162.31 ‘Ayn al-­ Q udat explains that the creation. Each seeker comes to grips with this consciousness according to his or her aptitude for understanding the limits of reason. 1.  32. the wayfarer witnesses realities that are incomprehensible by reason. For instance. In this relationship. but He is distinct from them.  Koran 24:35. 265. in the context of this discussion it means “to manifest” and “to make visible. 254  –  55. sec. 34. letter 25. 348. ‘Ayn al-­ Qudat asserts that he can confirm these observations through analytical discourse. sec. as. God is predicated as light. The wayfarer’s realization of tawhid signifies the juncture when reason sees the infinite possibilities of perception and also its own insufficiency in interpreting them. has a dual quality. Such a person sees Muhammad as the body and the flesh and Satan as the fallen angel who instigates sin. The salvation from the limitations of the wayfarer’s own humanity and the limitations of rational faculties is contingent on his or her ability to venture (himma ) to question the acquired knowledge and strive for more at every stage of the path. Moreover. sec. ‘Ayn al-­ Q udat explains that in Arabic the verb khalaqa (create) has different meanings. for instance. pear in creation.34 In this chapter.  Ibid. ‘Ayn al-­ Q udat conveys 3 49 Firoozeh Papan-­ Matin  ‘Ayn al-­ Qudat al-­ Hamadhani. which the wayfarer thinks he or she possesses. whereas the other lights can be named. which in their contrasting juxtaposition reveal and conceal the light of God. and the significance of color and light photisms in defining his cosmogony and eschatology. This is how the wayfarer traverses one realm in the heart and in the unseen and becomes aware of the next one. In his writing. which are faint manifestations of the attributes of God. “The Essence and the Reality of the Earth and the Sky Is the Light of Muhammad and the Light of Satan. The title of the chapter is from the Light verse in the Qudat explains Koran. His Work.  Namih-ha-ye ‘Ayn al-Qudat al-­ Hamadhani.32 Yet the reality of Muhammad and Satan is their lights that appear alongside each other and illuminate the realm of God’s attributes. 31. 35  –  36.35 The noncomparable light of God escapes definition. while His essence remains undefinable. however. and His Connection with the Early Chishti Mystics . 339  –  40.” elaborates on this point.. vol. sec. noncomparable light whose emanations manifest different degrees of luminosity. 29. 33. ‘Ayn al-­ Q udat defines God as the all-­ encompassing. the light of the sun or the stars or the light of fire.  Tamhidat. Notwithstanding the intuitive and the suprarational quality of these perceptions. In this relationship. 217.” 35. such as “to produce” or “to determine”.30 At this stage. it illuminates what is still not in sight. The creation has an appearance that is visible to the eye. Therefore the wayfarer is always questioning and moving away from his or her stance toward an unknown destination. 333  –  35. ‘Ayn al-­ that God is the source of all other lights that ap30. That is the case because this knowledge has been based on the realities of the corporeal realm of existence.  Zubdat al-­ haqa’iq. the esoteric meaning of the Koran. 210  –  11. as a manifestation of God.  Tamhidat. the relative nature of religion and faith. is illusive and does not hold any value even in comparison to the illiterate and the ignorant. ‘Ayn al-­ Q udat further explains that God’s essence can neither be named nor qualified but can be expressed as light. These emanations constitute all of creation and make it visible. The knowledge past reason is a spectrum similar to light.and with altered modes of consciousness as he or she attains the highest reaches of reason and approaches the preliminary stages of gnosis (ma‘rifa  ). An example of these metaphorical lights is the light of day and the dark of night. One who is used to the kind of understanding that is informed by the visible world of matter cannot readily perceive the light of God in the creation. he or she perceives that faith and faithlessness are the same. These lights are metaphorical in relation to the reality of the light of God. sec. It also has a reality that is the light of God and can be perceived with the inner sight. “God is the Light of the Heaven and the Earth. Thus the dualism in ‘Ayn alQudat’s epistemology of lights points toward an ­ understanding of God’s unity (tawhid   ). the wayfarer perceives that the knowledge.”33 The final chapter of the Tamhidat . which is exposed to the wayfarer in special states of consciousness and is experienced by him or her through annihilation ( fana’   )   —   a spiritual practice that facilitates such unveilings is sama‘ . He is referring to the discursive quality of his scholarly corpus that concerns mainly the nature of prophecy.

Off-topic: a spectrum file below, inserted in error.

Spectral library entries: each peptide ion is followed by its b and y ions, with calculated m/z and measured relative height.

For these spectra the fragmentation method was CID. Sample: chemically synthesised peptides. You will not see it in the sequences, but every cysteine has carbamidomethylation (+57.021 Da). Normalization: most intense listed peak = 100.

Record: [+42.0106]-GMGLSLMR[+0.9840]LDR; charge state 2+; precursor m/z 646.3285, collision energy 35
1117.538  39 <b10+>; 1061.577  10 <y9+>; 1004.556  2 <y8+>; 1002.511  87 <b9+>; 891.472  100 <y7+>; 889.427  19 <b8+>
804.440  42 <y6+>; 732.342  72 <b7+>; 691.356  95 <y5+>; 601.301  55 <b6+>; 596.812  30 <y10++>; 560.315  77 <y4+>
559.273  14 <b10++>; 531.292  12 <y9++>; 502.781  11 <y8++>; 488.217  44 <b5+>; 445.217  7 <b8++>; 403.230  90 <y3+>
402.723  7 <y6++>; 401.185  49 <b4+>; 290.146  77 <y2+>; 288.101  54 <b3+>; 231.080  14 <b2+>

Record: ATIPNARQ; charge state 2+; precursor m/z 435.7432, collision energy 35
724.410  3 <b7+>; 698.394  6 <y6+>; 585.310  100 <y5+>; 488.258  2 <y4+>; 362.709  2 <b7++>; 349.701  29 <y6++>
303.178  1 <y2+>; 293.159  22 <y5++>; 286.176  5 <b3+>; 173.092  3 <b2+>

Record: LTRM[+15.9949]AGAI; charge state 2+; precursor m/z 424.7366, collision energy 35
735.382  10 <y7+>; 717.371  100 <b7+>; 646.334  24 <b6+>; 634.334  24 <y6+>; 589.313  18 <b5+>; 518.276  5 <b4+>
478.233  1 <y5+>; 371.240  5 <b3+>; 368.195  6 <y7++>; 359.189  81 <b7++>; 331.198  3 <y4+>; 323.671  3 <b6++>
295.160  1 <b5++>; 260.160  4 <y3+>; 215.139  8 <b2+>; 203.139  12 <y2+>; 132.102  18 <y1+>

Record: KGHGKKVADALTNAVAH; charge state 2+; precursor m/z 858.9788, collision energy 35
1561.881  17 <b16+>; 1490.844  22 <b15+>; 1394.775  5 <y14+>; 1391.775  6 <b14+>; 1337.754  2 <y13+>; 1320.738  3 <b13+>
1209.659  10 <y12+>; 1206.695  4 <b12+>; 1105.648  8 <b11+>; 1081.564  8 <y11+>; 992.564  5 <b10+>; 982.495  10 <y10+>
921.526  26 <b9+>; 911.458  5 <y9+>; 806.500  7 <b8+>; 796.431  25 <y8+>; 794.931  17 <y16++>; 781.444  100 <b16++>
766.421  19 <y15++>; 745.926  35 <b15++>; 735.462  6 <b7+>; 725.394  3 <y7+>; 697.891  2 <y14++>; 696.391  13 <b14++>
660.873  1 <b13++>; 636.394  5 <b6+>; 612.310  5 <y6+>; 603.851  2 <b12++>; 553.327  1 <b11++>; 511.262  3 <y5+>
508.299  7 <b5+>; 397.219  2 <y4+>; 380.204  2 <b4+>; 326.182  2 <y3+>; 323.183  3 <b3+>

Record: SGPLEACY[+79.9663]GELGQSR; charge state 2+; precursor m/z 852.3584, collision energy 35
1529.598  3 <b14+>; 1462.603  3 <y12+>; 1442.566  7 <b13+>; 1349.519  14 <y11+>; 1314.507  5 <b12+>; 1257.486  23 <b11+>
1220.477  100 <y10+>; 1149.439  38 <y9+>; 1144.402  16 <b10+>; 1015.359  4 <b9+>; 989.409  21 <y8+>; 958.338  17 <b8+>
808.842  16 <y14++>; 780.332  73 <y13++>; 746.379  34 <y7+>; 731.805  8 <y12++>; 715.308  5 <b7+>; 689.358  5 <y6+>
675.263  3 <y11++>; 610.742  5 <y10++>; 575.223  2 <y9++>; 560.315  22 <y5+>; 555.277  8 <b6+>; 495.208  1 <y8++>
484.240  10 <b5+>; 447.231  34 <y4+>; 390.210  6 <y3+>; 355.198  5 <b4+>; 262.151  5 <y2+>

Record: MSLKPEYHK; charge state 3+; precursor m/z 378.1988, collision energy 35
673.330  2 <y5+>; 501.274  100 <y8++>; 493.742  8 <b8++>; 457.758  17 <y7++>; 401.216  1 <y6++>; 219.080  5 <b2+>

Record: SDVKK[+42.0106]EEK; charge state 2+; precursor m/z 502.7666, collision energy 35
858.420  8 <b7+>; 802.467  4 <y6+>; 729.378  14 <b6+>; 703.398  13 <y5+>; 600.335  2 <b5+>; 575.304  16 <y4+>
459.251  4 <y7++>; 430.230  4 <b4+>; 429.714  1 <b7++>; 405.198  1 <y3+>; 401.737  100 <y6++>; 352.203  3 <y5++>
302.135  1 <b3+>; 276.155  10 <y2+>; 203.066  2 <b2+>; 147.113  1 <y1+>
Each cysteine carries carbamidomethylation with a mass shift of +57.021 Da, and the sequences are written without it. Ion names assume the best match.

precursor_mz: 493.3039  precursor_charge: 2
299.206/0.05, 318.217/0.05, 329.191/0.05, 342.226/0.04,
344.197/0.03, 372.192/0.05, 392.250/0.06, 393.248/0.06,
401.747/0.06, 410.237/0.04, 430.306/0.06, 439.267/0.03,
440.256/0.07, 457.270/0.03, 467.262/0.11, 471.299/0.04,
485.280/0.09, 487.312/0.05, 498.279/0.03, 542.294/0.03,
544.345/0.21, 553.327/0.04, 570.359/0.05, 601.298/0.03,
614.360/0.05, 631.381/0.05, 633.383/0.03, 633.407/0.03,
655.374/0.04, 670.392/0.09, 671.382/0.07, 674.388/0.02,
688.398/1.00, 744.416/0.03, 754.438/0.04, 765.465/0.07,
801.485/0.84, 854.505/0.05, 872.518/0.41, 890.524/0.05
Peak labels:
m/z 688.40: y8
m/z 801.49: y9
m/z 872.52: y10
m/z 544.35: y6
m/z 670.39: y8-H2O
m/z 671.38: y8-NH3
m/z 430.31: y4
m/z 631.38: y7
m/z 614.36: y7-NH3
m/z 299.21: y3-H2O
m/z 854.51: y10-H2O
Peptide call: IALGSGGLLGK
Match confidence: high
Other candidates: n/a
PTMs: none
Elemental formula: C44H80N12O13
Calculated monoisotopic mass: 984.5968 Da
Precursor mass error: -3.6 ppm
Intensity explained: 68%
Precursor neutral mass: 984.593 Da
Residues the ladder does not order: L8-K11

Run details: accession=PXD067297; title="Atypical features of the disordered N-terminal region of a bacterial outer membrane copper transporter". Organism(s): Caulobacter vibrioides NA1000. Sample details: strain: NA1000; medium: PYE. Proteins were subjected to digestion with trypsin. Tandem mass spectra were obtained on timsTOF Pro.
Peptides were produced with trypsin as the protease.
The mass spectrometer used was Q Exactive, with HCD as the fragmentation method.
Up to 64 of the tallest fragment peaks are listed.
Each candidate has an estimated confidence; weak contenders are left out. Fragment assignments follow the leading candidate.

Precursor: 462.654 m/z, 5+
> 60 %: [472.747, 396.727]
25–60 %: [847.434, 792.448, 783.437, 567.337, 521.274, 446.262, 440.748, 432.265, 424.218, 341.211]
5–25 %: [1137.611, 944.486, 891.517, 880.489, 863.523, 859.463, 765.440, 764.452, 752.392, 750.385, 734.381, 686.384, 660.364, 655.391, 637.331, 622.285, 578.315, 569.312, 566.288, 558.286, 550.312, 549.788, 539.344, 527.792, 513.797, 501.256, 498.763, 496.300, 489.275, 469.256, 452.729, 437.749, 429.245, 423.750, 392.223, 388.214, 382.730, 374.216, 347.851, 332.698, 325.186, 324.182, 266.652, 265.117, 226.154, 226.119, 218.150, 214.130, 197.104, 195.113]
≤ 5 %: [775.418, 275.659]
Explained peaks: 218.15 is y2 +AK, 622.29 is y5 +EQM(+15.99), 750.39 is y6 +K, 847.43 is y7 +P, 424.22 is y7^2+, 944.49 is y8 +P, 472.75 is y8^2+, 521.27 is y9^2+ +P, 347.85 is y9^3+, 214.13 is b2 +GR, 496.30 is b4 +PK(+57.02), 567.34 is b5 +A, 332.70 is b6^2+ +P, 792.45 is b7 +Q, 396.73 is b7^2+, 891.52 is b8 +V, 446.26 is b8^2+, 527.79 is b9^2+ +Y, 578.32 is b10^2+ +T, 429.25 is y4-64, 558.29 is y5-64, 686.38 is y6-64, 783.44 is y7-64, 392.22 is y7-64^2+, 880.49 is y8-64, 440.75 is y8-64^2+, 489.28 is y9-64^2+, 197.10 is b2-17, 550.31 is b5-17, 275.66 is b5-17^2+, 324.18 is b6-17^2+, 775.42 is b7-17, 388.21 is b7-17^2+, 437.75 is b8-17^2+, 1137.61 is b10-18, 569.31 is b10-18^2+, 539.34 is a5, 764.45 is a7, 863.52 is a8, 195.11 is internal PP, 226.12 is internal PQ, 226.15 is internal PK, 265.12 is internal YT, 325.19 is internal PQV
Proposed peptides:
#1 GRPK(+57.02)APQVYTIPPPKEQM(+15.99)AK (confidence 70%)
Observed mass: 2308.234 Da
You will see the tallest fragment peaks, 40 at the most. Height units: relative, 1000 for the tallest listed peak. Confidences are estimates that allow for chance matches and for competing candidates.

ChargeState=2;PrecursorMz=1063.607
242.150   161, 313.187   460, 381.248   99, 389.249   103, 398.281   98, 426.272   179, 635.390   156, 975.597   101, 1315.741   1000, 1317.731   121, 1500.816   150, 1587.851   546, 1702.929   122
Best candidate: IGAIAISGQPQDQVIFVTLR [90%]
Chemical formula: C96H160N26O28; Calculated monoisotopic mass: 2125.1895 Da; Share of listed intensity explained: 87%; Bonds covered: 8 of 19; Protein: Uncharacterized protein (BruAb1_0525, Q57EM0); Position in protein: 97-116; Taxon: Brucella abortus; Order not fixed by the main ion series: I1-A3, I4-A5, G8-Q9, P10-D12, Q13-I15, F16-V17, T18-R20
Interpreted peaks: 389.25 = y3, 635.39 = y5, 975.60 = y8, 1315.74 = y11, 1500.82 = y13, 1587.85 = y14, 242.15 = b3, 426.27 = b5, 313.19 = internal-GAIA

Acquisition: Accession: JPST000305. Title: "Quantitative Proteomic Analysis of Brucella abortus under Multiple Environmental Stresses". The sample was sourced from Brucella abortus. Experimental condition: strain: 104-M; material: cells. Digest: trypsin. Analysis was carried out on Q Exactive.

in the present context. 39 ‘Usayran notes that in the Tamhidat this word is used in reference to the relationship between 39. sec. www. In this state.350 Co m ra pa so ti v e  S ie tu d f  . 12 August 2003. Seeing these wonders is facilitated by the gradual opening of the “inner sight” (infitah ‘ayn al-­ basira  ).  Abu al-­ Q asim ‘Ubayd Allah ibn ‘Abd Allah Ibn Khurdadbih.” or the event that befalls the heart and settles there. Then something dawned on me: nothing was allowed to remain of me and my quest except what God desired. lest you be seduced by your mind. the veil of perplexity was lifted from the face of this event in less than twenty days”). ‘Ayn al-­ Qudat refers to this event in the context of his meeting with Ahmad Ghazzali. which is my place of origin. ‘Ayn al-­ Qudat explains that before his meeting with Ahmad Ghazzali. The knowledge of such finitude is obtained when the inner sight. 36. 30. sovereign of the path and the revealer of truth. “sees” types of truth. Consequently. ‘Ayn al-­ Qudat is referring to “willful annihilation. and in the midst of this I was occupying myself with fleeting birds that were almost blocking my way to seeking what lies beyond the rational sciences. this distance consists of stages whose finitude becomes apparent only when any given stage is mastered by the wayfarer. I remained in this condition for about a year and I not yet having comprehended the real nature of the event that had befallen me in this year. The mind’s eye was opening little by little. “Al-­ m asalik wa al-­ m amalik” ( “The Routes and the Kingdoms”). As the wayfarer grows accustomed to these illuminations. And now for years I have had no occupation except seeking to be annihilated in this thing. his eminence. And in his service. lo and behold my eyes of insight started opening. 52  –  56. the act of perception as well as the perceived are still mediated. The distance between Hamadan and Qazvin was 40 leagues (  farsang ). He felt indebted to his mentor and described the experience as follows:38 And while I was setting my encampment on the ground and making the camels kneel that they might recuperate from travel and the night journey. and I do not mean the insight of reason.com. This understanding involves traveling a distance that has no terminus. introduction to Tamhidat. The relationship between insight (basirat  ) and the obtained truths is established through sense perception (al-­ idrak al-­ hissi  ). ‘Ayn alQudat highlights the importance of his teacher ­ Ahmad Ghazzali and their relationship when he describes the opening of the inner sight and the appearance of the light of gnosis in his heart as a turning point in his spiritual growth. ‘Usayran tries to explain what might have happened during their meeting by evaluating how ‘Ayn al-­ Q udat uses the term event (waqi’a ) in his writings. ‘Ab al-­ Futuh Ahmad ibn Muhammad ibn Muhammad ibn al-­ Ghazzali. He perceives that the knowledge of God does not resemble the knowledge of the created things. ‘Ayn al-­ Qudat writes about this subject as he warns the reader that he is using words such as “accustomed” and “love” by necessity because language is inadequate in describing these meanings. Paradoxically. one realizes that there are more objects (noncorporeal as they may be) awaiting on the path. Their meeting facilitated the comprehension of the mystical “event” (waqi’a  ) that he described as the opening of the inner sight and the visions of the unseen. ‘Usayran speculates that. 38.alwaraq.37 He recalls this experience as the beginning of his real initiation into knowledge by proximity.  Zubdat al-­ haqa’iq. 36 He explains that insight (basirat  ) attains pre-­ eternal truths through intuition (hads  ). In the introduction to the Tamhidat. the mystical event he had experienced (“And in his service. and God is the source of help in completing what I have turned my face toward. the elder. Until my lord and master. 37. Thus I saw everything clearly. 12. the veil of perplexity was lifted from the face of this event in less than twenty days. Here ‘Ayn al-­ Qudat describes the gradual opening of the eye of insight as an event that takes place in a special realm of experience. At this stage. There are no other references to the meeting with Ghazzali in his writings and their correspondence. 7. through reason.  Zubdat al-­ haqa’iq.  he   So A u th si a a frica A st Ea le d d Mi t nd this knowledge through the symbolism of light and shadow and of good and evil. The inner sight receives the illuminations of the unseen to the degree that the wayfarer is able to withstand their intensity.  ‘Affif ‘Usayran. may God rejoice the people of faith by his longevity and reward him on my behalf with the best of rewards   —   good fortune brought him to Hamadan. Considering ‘Ayn al-­ Q udat’s different uses of the term event. or vision. he experiences a light that issues from his heart and enables him to approach the consciousness of God. he was facing dilemmas resulting from his inability to understand. 21. . his or her love for the beauty of the pre-­ eternal presence grows more intense. on his trip to Hamadan from his hometown Qazvin. or 240 kilometers.